Our group was now aprox 12, with four from limit, heading to Gordon, at a quicker pace than the last 10 km’s! Relaxation was back after calming myself down from the sprint off the front of the limit group. Eating, drinking, keep the next group from catching, new teammates, fresh attitude, focus on the finish. On the tailwind section I went to the back of the group to take stock of who was in this group and try to assess the danger, who’s a sprinter, who’s a climber, who sprints. Unfortunately I only knew one other, my clubmate Lynton. He’s good at all three of the above! Not knowing the other riders did make me nervous a bit for a bunch finish, which wheel do you take, so with 20km’s to go my time would be spent closely observing riders looking for fatigue signs, climbing strengths and who was looking pretty cagey for a sprint. I get pretty chatty in competition so was sussing people every now and than even laying a few false seeds that I was suffering and hurting etc…The officials at this point gave us a gap of 5 mins. I knew the finish would be from this group after another calculation. So gels were the food of choice. I did have a moment on the loop, I moved out of the pace line to clear my nose one handed and rode through a pot hole the size of a kids wading pool, managed to pull of the save. Got a few pats on the back from the fellow riders for the effort. I think the Russian judge would have given me a ten if I came a cropper as we where doing 65, and the tarmac usually wins those battles and the ditch to the side of the road looked like a ditch more suited to the Swiss Alps. Just goes to show you, can be in a winning position one second – a hospital the next.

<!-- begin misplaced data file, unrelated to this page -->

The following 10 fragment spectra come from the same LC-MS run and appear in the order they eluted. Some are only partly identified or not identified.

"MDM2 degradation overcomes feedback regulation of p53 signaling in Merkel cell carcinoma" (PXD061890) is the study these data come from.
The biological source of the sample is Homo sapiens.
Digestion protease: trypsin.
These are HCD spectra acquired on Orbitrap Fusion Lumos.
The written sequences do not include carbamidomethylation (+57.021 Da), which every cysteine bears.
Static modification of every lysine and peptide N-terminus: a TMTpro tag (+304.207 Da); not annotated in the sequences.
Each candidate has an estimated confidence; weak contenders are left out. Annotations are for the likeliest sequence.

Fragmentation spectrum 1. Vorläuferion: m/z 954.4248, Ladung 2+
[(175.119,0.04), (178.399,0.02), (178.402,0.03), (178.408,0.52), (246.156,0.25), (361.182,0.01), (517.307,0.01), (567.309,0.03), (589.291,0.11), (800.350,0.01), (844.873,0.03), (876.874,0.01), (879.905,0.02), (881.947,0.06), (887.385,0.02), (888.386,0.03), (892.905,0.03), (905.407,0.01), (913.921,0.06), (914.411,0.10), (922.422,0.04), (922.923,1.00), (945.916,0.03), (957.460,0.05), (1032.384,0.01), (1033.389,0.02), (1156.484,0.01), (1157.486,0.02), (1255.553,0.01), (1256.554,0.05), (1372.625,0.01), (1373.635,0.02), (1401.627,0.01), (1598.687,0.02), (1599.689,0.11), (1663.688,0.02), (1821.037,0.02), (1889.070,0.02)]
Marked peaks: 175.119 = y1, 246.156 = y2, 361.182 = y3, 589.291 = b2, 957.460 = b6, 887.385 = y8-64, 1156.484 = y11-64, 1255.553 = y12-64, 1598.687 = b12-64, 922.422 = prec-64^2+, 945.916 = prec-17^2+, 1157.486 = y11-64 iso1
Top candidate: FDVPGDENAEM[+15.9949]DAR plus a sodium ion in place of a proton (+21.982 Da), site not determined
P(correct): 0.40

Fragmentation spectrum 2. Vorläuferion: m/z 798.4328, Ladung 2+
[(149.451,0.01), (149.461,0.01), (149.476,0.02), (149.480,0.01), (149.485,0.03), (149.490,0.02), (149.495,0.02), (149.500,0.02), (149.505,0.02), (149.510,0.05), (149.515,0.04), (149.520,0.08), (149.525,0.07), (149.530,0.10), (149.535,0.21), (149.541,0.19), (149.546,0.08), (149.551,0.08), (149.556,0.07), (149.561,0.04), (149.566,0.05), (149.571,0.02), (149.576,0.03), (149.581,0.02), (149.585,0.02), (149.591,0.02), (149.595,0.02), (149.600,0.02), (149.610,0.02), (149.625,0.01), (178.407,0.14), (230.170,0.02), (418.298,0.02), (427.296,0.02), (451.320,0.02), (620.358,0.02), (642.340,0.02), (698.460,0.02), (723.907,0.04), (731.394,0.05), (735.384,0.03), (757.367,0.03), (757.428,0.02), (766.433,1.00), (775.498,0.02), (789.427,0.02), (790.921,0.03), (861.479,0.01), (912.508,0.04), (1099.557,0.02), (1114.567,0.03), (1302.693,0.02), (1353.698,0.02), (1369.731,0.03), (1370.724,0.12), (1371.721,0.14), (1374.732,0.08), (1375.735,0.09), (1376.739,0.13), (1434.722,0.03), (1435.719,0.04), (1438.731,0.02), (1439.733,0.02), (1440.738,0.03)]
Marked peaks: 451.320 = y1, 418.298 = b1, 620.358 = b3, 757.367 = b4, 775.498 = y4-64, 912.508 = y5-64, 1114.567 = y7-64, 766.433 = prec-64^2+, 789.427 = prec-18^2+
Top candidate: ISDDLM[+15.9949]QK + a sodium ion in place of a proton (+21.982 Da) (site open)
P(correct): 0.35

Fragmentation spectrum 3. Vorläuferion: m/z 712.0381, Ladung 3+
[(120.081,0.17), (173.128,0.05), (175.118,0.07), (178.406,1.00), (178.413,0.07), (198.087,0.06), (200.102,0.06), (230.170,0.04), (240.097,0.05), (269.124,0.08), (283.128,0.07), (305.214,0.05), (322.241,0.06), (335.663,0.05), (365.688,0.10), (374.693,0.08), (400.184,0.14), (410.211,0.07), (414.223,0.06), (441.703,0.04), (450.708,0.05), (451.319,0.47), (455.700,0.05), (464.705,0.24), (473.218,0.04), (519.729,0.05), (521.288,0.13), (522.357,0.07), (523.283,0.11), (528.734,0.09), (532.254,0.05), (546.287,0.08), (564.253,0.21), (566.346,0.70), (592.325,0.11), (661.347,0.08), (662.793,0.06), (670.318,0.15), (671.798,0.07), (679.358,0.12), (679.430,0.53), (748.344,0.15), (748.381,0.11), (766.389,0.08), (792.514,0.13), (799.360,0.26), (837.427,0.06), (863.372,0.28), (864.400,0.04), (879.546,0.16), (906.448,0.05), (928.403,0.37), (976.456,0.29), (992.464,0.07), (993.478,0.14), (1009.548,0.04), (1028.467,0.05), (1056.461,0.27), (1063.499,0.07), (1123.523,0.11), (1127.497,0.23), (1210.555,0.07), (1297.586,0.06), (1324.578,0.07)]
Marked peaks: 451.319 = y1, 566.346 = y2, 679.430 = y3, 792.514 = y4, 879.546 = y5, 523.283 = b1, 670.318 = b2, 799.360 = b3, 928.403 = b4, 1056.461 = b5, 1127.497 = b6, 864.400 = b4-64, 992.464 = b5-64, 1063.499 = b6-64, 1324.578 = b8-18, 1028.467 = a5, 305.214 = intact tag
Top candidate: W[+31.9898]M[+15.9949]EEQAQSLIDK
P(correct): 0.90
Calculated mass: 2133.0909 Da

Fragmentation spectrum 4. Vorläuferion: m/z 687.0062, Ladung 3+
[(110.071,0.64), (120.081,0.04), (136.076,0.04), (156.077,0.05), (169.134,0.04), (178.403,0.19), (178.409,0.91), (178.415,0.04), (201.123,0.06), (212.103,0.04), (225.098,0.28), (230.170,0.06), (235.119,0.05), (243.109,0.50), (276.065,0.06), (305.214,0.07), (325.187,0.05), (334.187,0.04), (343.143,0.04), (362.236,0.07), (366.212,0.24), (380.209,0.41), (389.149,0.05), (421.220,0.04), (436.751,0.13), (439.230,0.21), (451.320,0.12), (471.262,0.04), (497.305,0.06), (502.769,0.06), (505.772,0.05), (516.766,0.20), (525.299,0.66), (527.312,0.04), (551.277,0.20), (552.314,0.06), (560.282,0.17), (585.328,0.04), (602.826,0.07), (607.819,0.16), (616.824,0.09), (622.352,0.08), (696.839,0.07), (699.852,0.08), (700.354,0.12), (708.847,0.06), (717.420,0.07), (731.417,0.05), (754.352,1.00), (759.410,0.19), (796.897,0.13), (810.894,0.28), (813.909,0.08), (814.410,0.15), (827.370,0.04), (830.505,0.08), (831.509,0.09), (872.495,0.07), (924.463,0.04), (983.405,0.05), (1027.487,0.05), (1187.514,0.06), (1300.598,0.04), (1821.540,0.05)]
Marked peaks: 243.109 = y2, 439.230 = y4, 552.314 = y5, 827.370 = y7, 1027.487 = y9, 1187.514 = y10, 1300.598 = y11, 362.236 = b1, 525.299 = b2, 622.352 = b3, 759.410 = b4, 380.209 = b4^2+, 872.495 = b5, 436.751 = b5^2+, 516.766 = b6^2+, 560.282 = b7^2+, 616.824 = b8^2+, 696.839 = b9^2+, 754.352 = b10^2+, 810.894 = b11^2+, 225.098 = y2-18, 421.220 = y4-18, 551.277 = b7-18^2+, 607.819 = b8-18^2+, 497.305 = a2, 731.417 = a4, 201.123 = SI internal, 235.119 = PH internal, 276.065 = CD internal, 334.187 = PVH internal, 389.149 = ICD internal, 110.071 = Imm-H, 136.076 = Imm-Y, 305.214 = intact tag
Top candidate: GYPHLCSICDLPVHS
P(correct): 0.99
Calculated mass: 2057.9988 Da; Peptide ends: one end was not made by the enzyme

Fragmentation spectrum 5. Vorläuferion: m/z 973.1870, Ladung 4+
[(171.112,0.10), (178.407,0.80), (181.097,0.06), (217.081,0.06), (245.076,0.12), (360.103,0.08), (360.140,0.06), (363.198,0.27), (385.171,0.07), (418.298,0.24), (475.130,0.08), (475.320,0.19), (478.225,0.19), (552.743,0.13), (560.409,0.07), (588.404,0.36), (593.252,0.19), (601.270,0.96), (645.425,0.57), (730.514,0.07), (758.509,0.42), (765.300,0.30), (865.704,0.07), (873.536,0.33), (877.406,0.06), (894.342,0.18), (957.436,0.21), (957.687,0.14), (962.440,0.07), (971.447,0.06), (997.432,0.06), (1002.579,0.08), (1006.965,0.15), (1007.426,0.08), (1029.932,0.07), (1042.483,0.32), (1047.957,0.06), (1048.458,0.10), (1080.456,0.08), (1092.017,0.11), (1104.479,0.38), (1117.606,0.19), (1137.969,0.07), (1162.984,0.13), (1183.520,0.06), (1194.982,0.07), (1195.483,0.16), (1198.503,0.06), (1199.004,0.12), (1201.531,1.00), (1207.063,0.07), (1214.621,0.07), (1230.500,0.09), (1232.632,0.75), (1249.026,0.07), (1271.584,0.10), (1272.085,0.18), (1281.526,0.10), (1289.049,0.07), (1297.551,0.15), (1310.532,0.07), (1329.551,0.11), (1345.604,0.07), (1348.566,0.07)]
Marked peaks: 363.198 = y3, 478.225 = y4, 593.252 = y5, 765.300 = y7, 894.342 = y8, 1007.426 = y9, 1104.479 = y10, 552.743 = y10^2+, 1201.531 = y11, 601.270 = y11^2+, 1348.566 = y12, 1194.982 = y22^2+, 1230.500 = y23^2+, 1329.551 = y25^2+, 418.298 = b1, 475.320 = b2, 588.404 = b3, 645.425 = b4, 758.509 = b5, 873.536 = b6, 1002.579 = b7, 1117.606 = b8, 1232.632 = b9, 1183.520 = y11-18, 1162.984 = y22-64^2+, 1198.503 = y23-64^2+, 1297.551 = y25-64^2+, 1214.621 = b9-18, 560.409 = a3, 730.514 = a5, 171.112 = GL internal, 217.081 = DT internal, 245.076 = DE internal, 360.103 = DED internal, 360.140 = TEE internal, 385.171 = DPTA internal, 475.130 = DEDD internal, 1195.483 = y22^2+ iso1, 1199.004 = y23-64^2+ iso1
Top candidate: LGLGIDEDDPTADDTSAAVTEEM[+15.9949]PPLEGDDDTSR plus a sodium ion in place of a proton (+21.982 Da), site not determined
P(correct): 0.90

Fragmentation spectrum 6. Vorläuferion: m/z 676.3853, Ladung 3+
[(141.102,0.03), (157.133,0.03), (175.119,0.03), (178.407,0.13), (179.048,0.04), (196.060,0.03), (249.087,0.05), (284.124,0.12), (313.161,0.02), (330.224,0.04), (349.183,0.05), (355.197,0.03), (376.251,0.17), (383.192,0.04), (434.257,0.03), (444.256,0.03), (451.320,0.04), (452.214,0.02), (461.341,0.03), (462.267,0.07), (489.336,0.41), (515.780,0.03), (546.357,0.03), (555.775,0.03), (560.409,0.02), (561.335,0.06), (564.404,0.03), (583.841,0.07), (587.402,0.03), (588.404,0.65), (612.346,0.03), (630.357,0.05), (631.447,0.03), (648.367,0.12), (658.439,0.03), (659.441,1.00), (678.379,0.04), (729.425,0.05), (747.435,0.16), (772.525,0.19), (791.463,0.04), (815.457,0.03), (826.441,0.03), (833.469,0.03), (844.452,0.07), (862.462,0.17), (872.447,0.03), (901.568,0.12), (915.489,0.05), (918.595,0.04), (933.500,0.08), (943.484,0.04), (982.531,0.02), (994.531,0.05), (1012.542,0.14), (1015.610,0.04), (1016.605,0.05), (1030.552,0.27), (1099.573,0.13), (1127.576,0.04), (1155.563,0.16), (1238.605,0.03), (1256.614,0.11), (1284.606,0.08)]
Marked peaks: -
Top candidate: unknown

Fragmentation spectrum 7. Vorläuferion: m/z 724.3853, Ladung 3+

I continued in the pace line until about 5km to go and realized that a few where missing their turns, so I made the decision to conserve and let others pull me to the line. The sprint was going to be uphill, so I needed the energy to be at its best. A few continued pulling hard with 2km to go, but the majority where thinking as I was and were sitting on. We made the turn to the castle. I knew the finish was still a k to go so I went to the back and was last. I thought this was the best place to be to cover any sprint. The group was still driving steadily in the left gutter with 500m to go no sprint as yet, so I moved up the right side to be about 6th about 4 wide. Those on the inside were boxed in, an I was controlling the boxing. Lynton than opened the burners with 250m to go and I knew this would be the selection. He’s strong and sly as a fox, so that was it – get his wheel to 50 to go, and try and hold the others off who followed me. But we’d gapped the rest quiet easily and significantly. The win was out of us. 50m to go I went to his right, should have been his left, the non windy side, but I had heaps of strength left and just ripped it to the line. That feeling was super surreal. I didn’t feel relief or excitement or anything really. It only felt like there where 12 riders to beat. I didn’t see any of the NRS boys or anyone else, as I’d expected, so the weight of winning a bigger race like that was kind of lost on me and still kind of is.